Planning, however, as subsequently put into practice in the twentieth century did not have its origins in the socialist movement but rather in 1914 and the military requirements of the Warfare State--in particular, of the implications for Wilhelmine Germany of a dependence on raw-material imports. Meghnad Desai gives a good account:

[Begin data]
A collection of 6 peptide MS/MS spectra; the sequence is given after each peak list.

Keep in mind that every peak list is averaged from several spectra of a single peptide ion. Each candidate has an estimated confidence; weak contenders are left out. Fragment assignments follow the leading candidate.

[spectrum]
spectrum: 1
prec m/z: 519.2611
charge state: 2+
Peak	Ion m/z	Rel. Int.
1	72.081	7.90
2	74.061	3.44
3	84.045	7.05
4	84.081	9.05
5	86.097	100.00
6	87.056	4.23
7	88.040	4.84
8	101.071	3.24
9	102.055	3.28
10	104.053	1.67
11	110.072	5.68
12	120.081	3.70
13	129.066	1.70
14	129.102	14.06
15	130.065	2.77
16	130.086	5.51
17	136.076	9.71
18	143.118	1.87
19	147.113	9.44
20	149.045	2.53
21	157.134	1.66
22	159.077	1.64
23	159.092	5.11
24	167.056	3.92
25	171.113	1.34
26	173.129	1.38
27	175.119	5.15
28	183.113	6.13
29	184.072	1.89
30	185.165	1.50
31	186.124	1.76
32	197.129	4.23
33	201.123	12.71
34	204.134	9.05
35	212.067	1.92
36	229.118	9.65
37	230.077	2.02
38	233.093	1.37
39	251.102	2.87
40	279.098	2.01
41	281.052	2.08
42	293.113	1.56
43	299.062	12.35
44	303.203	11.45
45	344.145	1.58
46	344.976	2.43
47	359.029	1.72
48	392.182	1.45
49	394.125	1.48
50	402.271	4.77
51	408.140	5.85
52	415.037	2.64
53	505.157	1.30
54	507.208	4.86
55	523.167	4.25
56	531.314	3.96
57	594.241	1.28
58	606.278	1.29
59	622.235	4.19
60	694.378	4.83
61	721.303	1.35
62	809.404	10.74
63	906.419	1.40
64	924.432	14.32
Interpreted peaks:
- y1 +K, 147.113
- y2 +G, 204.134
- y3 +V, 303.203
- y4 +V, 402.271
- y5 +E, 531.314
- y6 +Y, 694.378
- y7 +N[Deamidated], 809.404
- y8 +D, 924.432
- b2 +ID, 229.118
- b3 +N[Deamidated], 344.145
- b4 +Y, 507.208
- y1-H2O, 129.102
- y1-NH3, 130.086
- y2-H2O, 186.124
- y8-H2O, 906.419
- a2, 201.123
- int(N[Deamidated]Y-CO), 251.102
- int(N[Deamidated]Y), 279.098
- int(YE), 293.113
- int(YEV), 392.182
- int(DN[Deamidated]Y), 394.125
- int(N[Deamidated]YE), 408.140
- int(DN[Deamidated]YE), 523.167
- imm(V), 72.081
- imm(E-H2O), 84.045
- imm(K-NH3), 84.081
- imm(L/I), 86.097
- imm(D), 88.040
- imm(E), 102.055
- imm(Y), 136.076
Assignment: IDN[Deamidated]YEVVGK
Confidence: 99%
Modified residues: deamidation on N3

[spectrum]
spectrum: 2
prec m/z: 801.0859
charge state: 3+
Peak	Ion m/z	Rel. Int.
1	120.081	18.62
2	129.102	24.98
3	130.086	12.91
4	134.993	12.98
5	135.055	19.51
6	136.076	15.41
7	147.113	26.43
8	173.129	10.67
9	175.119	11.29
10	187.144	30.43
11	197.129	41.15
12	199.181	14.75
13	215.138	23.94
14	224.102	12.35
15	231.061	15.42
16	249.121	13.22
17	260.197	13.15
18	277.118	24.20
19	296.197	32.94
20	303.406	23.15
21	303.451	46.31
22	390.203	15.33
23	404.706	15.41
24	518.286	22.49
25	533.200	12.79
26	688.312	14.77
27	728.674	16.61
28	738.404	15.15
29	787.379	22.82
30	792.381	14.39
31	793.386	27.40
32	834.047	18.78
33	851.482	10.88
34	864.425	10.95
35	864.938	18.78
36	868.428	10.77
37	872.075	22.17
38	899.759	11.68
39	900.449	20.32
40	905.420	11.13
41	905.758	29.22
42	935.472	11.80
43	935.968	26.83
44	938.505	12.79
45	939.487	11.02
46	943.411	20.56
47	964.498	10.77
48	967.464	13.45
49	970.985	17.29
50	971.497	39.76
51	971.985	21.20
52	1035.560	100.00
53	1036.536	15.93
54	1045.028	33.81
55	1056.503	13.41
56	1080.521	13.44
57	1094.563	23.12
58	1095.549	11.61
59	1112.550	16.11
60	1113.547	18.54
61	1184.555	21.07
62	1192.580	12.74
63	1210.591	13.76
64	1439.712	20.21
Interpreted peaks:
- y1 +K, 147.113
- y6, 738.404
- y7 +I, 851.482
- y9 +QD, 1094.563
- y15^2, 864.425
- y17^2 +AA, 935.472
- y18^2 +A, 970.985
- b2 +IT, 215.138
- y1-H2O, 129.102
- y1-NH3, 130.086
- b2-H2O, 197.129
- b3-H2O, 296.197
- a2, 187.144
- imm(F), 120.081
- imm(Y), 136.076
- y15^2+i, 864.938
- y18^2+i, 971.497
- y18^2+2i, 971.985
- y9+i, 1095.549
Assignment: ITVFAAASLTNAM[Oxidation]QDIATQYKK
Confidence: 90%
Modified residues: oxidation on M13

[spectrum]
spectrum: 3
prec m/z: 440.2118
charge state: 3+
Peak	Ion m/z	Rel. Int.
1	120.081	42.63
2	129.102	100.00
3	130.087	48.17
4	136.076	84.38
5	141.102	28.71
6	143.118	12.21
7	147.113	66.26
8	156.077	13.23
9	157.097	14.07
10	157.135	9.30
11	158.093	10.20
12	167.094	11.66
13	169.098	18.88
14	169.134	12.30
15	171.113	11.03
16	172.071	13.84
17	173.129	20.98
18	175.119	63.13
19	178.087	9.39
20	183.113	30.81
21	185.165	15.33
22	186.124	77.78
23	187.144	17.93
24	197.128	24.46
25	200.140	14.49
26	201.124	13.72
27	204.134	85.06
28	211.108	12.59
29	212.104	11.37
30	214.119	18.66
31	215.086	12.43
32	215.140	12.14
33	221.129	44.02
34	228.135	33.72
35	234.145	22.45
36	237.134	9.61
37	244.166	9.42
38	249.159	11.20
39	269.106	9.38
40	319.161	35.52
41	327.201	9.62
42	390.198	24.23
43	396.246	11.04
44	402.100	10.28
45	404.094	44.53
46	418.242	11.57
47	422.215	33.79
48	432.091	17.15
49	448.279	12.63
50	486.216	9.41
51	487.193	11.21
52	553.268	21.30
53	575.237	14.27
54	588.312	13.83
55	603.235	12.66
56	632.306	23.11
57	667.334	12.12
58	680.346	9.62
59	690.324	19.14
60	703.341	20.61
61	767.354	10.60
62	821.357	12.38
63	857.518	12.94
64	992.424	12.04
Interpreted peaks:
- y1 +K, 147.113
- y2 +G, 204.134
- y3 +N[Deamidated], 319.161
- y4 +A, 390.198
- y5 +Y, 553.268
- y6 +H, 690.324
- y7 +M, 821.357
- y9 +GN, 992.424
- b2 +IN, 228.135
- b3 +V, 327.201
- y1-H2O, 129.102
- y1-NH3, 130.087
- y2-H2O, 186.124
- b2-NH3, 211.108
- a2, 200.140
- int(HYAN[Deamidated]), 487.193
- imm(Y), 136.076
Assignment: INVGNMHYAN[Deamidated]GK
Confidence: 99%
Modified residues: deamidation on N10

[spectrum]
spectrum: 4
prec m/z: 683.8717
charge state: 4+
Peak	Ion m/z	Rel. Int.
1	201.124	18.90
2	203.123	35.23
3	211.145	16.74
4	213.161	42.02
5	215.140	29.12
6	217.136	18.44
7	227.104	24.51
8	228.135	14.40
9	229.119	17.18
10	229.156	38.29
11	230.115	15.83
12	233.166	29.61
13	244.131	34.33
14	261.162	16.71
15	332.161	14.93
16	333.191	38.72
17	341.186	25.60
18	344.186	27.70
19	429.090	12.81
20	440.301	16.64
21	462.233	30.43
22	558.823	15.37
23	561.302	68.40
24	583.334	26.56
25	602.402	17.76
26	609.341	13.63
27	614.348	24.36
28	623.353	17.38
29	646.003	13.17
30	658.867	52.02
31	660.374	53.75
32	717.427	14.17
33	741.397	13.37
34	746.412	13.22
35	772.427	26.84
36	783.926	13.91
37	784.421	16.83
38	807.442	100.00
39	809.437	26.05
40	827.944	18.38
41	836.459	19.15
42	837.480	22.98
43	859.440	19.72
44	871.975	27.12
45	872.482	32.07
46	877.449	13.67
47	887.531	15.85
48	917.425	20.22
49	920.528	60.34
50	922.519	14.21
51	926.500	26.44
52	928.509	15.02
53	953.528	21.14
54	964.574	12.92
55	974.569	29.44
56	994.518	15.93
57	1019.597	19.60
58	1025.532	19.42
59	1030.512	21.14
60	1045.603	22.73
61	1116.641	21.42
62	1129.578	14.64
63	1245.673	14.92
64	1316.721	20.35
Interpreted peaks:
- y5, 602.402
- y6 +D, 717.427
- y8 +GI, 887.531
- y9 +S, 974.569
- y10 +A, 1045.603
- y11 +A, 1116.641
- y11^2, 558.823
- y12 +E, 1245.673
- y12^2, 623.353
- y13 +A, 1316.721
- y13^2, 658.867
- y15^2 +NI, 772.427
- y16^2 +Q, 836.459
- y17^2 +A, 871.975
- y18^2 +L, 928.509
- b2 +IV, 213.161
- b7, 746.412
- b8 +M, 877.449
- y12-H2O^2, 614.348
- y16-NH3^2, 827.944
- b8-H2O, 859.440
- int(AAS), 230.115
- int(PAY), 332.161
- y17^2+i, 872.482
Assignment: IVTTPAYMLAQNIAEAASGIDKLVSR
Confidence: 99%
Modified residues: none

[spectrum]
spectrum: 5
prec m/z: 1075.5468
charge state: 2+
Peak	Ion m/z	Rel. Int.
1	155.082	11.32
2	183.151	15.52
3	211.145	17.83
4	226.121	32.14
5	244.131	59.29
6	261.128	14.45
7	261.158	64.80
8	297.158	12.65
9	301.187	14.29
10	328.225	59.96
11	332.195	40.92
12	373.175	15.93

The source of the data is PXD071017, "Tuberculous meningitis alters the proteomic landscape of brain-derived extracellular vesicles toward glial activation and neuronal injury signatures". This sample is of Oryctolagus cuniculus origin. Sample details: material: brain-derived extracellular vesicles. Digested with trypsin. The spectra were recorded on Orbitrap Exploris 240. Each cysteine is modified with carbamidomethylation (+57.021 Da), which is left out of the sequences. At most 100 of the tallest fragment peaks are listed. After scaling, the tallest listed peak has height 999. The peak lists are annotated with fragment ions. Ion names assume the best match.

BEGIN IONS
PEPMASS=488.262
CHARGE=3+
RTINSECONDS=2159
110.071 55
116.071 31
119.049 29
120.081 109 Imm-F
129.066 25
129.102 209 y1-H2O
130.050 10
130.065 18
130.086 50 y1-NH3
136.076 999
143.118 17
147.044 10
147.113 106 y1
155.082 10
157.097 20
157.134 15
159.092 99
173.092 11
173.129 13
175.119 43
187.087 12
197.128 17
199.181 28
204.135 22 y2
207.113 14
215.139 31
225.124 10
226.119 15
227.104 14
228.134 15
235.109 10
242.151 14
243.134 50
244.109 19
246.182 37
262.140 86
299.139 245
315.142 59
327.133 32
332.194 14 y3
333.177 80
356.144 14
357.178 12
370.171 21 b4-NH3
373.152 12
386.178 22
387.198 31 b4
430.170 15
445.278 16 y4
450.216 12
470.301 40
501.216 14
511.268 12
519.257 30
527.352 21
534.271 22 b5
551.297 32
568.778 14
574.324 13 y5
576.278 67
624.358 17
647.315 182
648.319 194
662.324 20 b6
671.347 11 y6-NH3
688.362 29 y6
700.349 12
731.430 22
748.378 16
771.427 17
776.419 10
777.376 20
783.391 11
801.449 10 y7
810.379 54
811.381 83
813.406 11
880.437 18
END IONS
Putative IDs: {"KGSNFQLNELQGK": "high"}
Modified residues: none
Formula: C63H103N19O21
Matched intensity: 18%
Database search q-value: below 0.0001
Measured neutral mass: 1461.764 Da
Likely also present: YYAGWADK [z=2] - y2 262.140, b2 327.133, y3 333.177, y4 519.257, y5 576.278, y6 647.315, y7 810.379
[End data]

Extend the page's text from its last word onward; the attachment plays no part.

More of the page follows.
"Walter Rathenau, a dynamic young businessman, proposed to the German military authorities on the second day of the war that they should allocate scarce raw materials in a properly co-ordinated way. He was immediately absorbed into the German war machine, and became its first central planner. The idea of planning was not unknown to economists; the Italian economist Vilfredo Pareto had written about a fully planned economy, and another Italian economist, Enrico Barone, had taken Pareto's speculations much further...Rathenau's efforts inaugurated a practical experience in planned allocation of resources... The Germans called their experience of a planned war economy 'war socialism.' Here was the first example of an advanced economy run consciously from the centre: what socialists had spoken of in vague terms was alive and concrete...But the other belligerent powers also began to think about some central co-ordination of production plans and allocation of scarce materials. Trade unions were welcomed through the portals of power for the first time. There was continuous full employment. The Gold Standard was suspended. Economies had to be run by committees of bureaucrats, army staff, and businessmen. International trade was severely disrupted, and capital movements dried up. A new logic of economy was suddenly born. There had been wars before and armies had always been like planned economies. But this was total mass war: nothing could escape the war effort. Although business stayed in private hands, the market was no longer the logic of the economy. This was new territory. This was a new phase of capitalism." [6]